The thing I remember the most was the day my high school principal came over the loudspeaker and requested a moment of silence for a former student who’d graduated only months earlier and had enlisted. He was killed shortly after he arrived in Vietnam.

I remember seeing him in the halls at school. A nice guy. Always smiling. Barely 18. Just a kid. Gone in a minute. Someone I knew. Someone my age. That’s when I realized the war was real.

Hidden Treasure

The Brattle Book Shop, founded in the Cornhill section of Boston in 1825, has been in the hands of the Gloss Family since 1949. Over the years George and his son Kenneth built this shop into one of the largest antiquarian book shops in the country. Photo courtesy of Melissa Fulgham
The country’s oldest antiquarian bookstore, the Brattle Book Store has over 200,000 used and out-of-print books, magazines and more. Photo courtesy of Melissa Fulgham

My granddaughter visited this store (the lucky girl) and was browsing through the shelves. She picked up a book at random and it fell open to this passage. Beautiful, don’t you think?

Happy 4th of July

However you chose to celebrate this day, whether it be out at the lake, at a cookout with family, or enjoying fireworks with friends, I hope it’s a safe and happy holiday. Sometime during today, please stop and take a moment to remember what this day should mean to all of us.

Red Skelton was always a favorite of mine. Never failed to make me laugh, and sometimes brought me to tears. This was one of those times.

This says it all…

Writing Your Novel’s Blurb

Story Empire

Ciao, amici. We’re wrapping up the Story Bible series of posts today. If you missed one or more of the posts, you can find them, in order of post date, by clicking the following links:

Today, we’re discussing how to write the back-of-book blurb.

writing the blurb

You’re probably wondering why a blurb, which isn’t needed until you’re ready to publish, is something I include in a story bible, which I create before I start writing even the first book in the series.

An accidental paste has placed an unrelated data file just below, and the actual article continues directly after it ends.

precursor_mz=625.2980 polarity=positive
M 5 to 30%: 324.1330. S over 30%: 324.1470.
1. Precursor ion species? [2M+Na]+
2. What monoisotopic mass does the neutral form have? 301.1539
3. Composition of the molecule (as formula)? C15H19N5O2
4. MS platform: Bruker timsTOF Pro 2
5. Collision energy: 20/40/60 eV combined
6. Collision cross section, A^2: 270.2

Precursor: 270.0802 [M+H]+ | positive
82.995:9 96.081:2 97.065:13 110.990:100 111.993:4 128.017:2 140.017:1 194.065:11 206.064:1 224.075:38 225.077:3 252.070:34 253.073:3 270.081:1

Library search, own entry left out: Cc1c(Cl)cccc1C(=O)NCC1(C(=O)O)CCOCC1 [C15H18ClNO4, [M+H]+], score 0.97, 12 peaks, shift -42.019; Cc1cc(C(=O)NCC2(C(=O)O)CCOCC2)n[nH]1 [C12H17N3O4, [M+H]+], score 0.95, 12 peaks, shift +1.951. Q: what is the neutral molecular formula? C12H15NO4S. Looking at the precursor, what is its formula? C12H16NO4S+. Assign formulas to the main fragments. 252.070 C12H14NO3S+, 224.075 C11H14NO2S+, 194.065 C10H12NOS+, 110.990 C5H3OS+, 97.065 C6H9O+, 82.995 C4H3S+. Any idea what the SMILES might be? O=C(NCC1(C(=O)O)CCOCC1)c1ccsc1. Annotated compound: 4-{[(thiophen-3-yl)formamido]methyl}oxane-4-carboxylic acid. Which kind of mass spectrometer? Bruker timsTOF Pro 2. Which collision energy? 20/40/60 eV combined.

Three reasons.

One, your blurb covers only the most important and most marketable parts of your story. Keeping that in mind as you write will enable you to stay focused on what the most crucial parts of your story are.

Two, when you have a series, you want all your blurbs to follow the same format. That’s easiest…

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Dinner And a Movie Monday – The Accountant

The Accountant

The American crime thriller stars Ben Affleck, J.K. Simmons, Jeffrey Tambour and John Lithgow. Chris Wolff (Affleck) is a small-town Illinois CPA with high-functioning autism that makes a comfortable living. Beneath the surface, however, he’s a brilliant forensic accountant who uncovers insider financial deceptions, often for criminal and terrorist enterprises.

Through flashbacks we see how his father, an army officer in Psychological Operations subjects Chris and his younger brother, Braxton to a brutal regimen of stoicism and martial arts training. Later, while serving time, he is mentored by an accountant for a mob family who turns FBI informant.

Eventually he’s hired to audit Living Robotics Corporation by the company’s founder and his sister. When he discovers that over $61 million has been embezzled from the company. Lamar dismisses Chris and pays off his contract, leaving him distraught because he wasn’t able to finish the audit.

He spends the rest of the movie methodically eliminating the killers sent after him while he figures out who did the embezzling and why. There’s a twist to the movie, and I guessed it early on, but it wasn’t obvious, and I like the way it unfolded.

The movie wasn’t on for long, and I didn’t hear much about it, but I think it was a good movie. If I didn’t know any better, I’d say Affleck had autistic tendencies in real life. His portrayal was convincing and I loved the plot twist.

No recipe this time. Nothing to cooking bacon, eggs and toast. Use an iron skillet and pay close attention to the bacon or it will burn. Chris Wolff’s meal illustrates some of his tendencies. Which is really funny, because I remember my father being very particular about the way his food was served.